I am an historical archaeologist interested in the plantation societies of the colonial southeastern US and Caribbean, with a particular focus on the African diaspora. My first book examined locally-made clay tobacco pipes from rural and urban sites in and around Jamestown, Virginia as a means to understand the development of a concept of “race” in the early colony. My recent research projects include excavation and community collaboration at the sites of New Philadelphia, Illinois, and the Phyllis Wheatley Home for Girls on the south side of Chicago. In 2014, I started two new projects both in Durham, North Carolina. One is focused on Stagville State Historic Site, the other is at the childhood home of civil rights activist Pauli Murray.
I am a cultural anthropologist specializing in gender and sexuality as well as race and class differences and inequalities in Latin America. My book Women’s Place in the Andes: Engaging Decolonial Feminist Anthropology (U California Press, June 2018) examines feminist debates concerning Andean women, race, and indigeneity–debates in which I engaged and now consider in the critical context of decolonizing anthropologies. I am beginning work on Scaling Differences: Place, Race, and Gender in Andean Peru, a multi-sited ethnography based on my research in an indigenous community, an Andean city, and the Andean migrant stream in Lima.
I am a cultural anthropologist and Senior Associate Dean for Social Sciences and Global Programs, College of Arts and Sciences at UNC-Chapel Hill. I explore the shifting arts, communities and trades in the Andean world, especially the Imbabura province at the north of Quito, Ecuador. Exploring business investments, trade councils, weaving, painting, consumption, and fiestas, I track the big risks that individuals and households take, the setbacks, and the middle ground they seek with neighbors in an effort to prosper. These days, I am particularly interested in the ways that private entrepreneurship and social aspiration creates shared value. It is this common of culture, work, and wealth that spur dynamic public spheres.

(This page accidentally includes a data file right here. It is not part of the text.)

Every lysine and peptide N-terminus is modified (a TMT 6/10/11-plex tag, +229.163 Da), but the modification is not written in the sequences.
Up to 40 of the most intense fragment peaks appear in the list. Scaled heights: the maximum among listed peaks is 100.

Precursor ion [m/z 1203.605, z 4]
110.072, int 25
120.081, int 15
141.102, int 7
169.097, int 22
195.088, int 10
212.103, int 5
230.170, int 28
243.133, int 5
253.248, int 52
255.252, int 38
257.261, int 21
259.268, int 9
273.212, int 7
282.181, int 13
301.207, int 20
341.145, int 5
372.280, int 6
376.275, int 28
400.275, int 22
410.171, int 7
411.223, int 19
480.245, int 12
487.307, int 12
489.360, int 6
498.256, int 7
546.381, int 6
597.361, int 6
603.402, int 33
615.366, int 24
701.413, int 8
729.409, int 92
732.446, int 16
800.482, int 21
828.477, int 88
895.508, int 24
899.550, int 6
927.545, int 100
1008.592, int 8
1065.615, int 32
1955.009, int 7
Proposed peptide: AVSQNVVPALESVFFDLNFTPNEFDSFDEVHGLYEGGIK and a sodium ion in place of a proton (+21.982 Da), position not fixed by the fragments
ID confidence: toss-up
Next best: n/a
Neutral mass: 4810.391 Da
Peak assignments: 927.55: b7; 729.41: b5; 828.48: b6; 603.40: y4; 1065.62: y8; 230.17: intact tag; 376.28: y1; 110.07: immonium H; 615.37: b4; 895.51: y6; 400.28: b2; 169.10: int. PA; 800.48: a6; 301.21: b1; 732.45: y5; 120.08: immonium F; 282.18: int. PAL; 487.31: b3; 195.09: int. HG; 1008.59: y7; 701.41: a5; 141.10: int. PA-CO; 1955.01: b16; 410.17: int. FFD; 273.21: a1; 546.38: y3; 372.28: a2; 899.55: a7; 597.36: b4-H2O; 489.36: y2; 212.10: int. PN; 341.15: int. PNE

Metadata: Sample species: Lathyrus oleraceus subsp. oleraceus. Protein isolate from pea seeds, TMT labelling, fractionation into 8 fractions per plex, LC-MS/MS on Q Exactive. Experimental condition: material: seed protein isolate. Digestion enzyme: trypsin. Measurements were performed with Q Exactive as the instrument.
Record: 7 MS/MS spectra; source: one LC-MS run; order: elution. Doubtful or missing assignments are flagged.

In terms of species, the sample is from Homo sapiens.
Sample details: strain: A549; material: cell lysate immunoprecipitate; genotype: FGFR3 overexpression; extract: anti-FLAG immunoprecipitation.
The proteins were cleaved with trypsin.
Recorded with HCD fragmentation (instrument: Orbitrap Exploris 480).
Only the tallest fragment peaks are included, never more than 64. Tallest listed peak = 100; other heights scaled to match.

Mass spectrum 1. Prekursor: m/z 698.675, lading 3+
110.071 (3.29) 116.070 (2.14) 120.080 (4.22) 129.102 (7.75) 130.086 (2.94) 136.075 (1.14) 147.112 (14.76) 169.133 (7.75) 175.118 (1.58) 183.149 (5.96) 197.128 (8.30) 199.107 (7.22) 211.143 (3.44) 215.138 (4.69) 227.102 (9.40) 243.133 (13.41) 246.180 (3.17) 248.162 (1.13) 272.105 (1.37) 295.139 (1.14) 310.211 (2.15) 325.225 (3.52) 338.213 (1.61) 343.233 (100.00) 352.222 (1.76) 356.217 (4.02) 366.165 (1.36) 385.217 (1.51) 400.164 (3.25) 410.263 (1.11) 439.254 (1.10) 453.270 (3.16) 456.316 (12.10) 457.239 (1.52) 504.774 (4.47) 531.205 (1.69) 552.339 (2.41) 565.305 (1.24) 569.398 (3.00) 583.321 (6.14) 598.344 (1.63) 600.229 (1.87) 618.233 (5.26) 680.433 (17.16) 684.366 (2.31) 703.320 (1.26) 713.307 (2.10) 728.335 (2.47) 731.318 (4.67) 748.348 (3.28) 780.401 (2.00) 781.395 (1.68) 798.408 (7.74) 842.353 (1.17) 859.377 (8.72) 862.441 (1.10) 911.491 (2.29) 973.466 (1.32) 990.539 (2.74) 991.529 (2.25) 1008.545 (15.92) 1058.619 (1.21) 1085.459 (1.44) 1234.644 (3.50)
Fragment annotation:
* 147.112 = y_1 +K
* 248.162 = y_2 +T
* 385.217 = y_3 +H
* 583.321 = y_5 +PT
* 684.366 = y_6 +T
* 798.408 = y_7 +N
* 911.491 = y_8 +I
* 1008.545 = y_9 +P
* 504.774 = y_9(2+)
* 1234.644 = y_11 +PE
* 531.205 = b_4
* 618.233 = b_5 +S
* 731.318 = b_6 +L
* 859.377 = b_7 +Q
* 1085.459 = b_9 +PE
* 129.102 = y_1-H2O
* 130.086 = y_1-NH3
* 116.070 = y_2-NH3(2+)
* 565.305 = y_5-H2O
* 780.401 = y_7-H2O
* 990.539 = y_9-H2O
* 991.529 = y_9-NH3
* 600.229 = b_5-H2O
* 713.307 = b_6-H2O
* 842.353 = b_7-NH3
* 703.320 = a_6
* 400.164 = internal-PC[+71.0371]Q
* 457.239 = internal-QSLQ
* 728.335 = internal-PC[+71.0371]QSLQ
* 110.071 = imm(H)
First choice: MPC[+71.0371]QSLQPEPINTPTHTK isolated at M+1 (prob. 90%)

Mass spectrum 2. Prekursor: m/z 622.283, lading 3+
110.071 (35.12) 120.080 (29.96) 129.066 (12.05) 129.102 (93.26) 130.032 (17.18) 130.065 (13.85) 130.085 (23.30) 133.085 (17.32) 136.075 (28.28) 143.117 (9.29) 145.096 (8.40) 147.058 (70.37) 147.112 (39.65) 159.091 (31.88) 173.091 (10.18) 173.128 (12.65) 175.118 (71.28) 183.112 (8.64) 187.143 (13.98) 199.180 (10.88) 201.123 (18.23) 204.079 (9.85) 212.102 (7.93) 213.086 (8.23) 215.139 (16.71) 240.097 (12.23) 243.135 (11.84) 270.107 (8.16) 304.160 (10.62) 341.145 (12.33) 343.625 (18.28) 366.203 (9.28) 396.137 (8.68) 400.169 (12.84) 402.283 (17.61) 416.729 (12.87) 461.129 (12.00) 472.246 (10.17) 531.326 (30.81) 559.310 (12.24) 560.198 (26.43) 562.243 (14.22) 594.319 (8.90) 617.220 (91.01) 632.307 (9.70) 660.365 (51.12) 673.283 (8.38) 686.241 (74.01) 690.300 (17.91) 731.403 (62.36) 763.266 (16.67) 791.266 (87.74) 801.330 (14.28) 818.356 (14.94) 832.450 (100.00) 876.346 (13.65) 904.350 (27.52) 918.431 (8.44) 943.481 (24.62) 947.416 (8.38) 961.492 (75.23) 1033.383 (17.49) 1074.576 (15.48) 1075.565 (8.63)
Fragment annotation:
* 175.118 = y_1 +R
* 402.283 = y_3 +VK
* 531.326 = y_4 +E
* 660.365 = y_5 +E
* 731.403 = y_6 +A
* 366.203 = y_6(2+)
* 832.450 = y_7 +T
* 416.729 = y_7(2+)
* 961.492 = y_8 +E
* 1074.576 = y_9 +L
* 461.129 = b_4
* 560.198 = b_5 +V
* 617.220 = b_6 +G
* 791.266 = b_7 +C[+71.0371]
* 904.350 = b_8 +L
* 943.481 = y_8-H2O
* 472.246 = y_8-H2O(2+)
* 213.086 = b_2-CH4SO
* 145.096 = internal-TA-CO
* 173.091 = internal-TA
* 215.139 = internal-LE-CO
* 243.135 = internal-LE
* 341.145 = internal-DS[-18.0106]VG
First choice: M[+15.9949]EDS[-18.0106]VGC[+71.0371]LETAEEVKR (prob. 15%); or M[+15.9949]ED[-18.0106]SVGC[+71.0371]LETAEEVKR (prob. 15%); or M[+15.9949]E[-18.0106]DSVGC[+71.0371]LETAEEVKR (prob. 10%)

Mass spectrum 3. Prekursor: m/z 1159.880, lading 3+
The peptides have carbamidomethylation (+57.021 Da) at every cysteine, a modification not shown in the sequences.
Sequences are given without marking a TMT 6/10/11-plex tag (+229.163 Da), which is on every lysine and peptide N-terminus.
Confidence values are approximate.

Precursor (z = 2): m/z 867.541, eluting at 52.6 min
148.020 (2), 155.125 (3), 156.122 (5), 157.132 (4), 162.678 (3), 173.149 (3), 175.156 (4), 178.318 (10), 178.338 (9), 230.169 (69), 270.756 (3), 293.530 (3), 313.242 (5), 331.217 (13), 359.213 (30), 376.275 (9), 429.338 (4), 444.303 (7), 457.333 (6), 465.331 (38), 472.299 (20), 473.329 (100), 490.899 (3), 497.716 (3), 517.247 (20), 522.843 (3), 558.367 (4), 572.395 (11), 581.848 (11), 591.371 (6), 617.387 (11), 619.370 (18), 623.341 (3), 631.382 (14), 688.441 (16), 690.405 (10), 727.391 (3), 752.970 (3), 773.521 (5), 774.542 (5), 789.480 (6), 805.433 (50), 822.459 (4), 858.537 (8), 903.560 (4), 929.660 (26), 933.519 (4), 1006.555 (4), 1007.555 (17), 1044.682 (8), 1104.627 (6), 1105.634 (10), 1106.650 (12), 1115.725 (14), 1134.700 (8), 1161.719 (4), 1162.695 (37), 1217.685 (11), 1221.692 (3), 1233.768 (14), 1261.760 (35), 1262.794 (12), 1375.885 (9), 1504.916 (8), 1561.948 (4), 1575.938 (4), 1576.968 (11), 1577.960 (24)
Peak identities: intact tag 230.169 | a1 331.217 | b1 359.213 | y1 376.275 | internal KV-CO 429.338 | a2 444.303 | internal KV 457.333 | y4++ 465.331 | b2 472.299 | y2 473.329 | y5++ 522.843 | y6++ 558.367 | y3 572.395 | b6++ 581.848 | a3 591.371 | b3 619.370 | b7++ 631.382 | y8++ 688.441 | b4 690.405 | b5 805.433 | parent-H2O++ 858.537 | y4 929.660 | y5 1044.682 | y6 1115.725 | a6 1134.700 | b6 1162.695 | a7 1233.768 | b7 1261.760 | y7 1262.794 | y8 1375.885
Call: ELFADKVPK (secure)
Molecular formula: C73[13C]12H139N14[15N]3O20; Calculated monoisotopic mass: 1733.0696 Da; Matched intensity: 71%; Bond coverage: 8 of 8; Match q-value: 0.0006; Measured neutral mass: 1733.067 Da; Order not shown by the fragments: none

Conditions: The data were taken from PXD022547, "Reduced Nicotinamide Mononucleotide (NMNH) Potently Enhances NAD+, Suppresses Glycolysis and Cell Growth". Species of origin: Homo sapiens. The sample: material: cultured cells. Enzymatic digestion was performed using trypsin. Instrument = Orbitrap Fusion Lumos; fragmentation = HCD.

I am a sociocultural anthropologist interested in ethnography, folklife, and African American expressive culture. Most of my own research explores the expressive worlds of African America. Being white and southern means that my understandings in this realm will always be limited, always framed by an outsiderness that silently echoes histories of oppression. My studies begin with this recognition and move from there in conversation with those whom I count as my teachers. My current research focuses on the history and ongoing vitality of African American vernacular poetry. A second arena of interest addresses the ways that recent understandings about the neurobiology of trauma necessarily re-frame the way that we practice and teach ethnography.
I am a sociocultural anthropologist. I was reared in Oklahoma and am an enrolled member of the Choctaw Nation of Oklahoma. My book, Choctaw Nation: A Story of American Indian Resurgence (2007), is a story of tribal nation building in the modern era. In this book, I treat nation-building projects as nothing new to the Choctaws, who have responded to a number of hard-hitting assaults on Choctaw sovereignty and nationhood by rebuilding our tribal nation. My second book critically explores the federal-tribal and federal-Indian relationship, a core political relationship for American Indians in the U.S. In here, I work to theorize, reconceptualize, and challenge prevailing anthropological and scholarly constructions of this core relationship. I argue that the federal-tribal and federal-Indian relationship are productively and accurately addressed as a relationship that is complex, multiple, contradictory, nuanced, and flexible.